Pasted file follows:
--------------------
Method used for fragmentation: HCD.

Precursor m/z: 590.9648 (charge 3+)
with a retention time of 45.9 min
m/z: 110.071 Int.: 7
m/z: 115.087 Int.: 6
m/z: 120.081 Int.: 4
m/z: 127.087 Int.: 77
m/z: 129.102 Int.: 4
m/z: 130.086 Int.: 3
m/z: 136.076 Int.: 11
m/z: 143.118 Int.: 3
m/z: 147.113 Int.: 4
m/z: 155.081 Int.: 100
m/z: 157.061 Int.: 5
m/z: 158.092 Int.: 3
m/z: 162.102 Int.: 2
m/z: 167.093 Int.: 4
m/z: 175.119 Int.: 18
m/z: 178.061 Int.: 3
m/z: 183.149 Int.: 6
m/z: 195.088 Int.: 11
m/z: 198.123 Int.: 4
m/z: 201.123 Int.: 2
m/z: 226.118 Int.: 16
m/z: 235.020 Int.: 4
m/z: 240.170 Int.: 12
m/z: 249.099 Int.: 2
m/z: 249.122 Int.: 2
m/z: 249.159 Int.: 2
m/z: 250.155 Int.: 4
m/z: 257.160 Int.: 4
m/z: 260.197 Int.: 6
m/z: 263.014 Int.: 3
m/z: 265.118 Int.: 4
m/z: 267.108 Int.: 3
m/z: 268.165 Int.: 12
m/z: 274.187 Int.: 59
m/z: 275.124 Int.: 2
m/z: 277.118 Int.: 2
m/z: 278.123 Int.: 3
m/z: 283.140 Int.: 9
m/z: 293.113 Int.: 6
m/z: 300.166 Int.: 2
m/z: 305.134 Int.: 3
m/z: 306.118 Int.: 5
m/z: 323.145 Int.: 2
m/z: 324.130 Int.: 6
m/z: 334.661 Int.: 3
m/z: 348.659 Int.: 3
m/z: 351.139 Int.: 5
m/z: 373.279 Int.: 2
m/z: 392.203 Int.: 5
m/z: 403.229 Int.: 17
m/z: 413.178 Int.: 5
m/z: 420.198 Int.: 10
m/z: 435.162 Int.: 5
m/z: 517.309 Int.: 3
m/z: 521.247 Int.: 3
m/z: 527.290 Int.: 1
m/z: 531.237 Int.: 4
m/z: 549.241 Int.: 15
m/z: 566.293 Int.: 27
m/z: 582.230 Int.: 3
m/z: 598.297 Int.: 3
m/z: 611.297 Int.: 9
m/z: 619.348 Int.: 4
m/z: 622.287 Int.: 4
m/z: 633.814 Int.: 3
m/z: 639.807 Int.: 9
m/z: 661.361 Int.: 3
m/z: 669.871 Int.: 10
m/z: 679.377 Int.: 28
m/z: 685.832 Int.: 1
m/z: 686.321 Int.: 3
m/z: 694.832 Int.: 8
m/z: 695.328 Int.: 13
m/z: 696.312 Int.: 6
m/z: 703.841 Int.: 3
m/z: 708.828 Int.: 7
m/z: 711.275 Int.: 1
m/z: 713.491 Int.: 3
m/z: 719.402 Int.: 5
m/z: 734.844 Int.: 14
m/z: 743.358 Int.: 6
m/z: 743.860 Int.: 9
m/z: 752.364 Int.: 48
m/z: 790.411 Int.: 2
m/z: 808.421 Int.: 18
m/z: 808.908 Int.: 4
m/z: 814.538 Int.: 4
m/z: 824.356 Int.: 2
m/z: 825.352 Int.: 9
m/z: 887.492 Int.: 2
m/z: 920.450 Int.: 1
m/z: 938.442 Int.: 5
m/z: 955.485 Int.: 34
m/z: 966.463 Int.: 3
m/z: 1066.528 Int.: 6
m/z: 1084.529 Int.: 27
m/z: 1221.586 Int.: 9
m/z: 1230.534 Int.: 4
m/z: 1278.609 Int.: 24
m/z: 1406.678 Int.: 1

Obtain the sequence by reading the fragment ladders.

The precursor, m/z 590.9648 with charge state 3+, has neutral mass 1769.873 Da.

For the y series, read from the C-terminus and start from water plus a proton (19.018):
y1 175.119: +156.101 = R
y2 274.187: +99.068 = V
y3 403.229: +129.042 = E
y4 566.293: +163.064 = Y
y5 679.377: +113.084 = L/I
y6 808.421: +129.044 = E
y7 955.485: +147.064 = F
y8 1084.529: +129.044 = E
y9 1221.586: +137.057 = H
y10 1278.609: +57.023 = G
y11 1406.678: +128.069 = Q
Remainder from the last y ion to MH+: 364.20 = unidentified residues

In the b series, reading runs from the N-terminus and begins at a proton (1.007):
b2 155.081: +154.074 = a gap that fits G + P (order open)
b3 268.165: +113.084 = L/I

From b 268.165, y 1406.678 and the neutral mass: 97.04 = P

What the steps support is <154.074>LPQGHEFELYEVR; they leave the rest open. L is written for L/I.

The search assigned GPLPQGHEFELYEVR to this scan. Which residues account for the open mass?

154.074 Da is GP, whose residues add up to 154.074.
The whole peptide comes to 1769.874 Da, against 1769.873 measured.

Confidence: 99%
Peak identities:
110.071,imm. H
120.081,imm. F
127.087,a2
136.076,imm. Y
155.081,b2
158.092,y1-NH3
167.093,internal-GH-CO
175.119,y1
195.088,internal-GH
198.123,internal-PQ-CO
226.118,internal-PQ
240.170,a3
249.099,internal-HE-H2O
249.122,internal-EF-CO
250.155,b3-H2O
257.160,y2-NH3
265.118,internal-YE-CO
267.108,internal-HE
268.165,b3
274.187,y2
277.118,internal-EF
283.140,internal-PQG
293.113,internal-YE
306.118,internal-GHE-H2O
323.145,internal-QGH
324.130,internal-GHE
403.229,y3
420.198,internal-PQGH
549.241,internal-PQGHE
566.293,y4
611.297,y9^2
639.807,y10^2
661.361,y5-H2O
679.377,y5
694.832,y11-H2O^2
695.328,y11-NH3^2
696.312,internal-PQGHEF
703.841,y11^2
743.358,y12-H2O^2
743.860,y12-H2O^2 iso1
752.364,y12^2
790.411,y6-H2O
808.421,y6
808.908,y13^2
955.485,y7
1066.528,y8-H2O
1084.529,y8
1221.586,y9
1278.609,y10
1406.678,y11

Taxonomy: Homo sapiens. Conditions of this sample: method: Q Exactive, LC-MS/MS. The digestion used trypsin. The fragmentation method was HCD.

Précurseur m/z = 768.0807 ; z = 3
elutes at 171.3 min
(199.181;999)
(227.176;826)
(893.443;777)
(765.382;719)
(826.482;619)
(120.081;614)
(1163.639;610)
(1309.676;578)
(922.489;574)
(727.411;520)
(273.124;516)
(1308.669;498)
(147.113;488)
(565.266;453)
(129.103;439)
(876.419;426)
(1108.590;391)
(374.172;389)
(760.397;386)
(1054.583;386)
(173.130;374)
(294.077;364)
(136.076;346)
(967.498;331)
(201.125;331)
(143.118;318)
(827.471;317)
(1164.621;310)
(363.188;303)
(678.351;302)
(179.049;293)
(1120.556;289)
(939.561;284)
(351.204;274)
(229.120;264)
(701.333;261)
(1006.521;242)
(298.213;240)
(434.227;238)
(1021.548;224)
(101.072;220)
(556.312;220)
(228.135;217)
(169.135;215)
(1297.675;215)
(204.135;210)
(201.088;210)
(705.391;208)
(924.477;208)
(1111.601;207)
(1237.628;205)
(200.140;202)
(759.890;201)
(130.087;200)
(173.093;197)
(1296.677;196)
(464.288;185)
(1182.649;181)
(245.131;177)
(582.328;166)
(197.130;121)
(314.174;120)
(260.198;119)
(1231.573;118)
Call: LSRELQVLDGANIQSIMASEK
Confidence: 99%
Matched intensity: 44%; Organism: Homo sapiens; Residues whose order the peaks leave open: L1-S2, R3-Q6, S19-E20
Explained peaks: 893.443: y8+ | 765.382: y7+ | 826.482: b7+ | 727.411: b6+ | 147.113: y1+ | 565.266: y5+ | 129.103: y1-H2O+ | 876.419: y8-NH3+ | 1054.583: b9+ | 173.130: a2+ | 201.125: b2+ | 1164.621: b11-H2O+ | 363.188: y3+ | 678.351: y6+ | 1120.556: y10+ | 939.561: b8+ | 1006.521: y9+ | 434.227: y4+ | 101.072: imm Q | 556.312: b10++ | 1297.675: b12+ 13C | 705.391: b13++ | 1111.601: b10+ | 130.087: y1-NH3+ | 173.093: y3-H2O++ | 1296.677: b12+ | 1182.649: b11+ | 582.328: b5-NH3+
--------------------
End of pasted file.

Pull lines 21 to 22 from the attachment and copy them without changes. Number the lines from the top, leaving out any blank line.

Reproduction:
m/z: 195.088 Int.: 11
m/z: 198.123 Int.: 4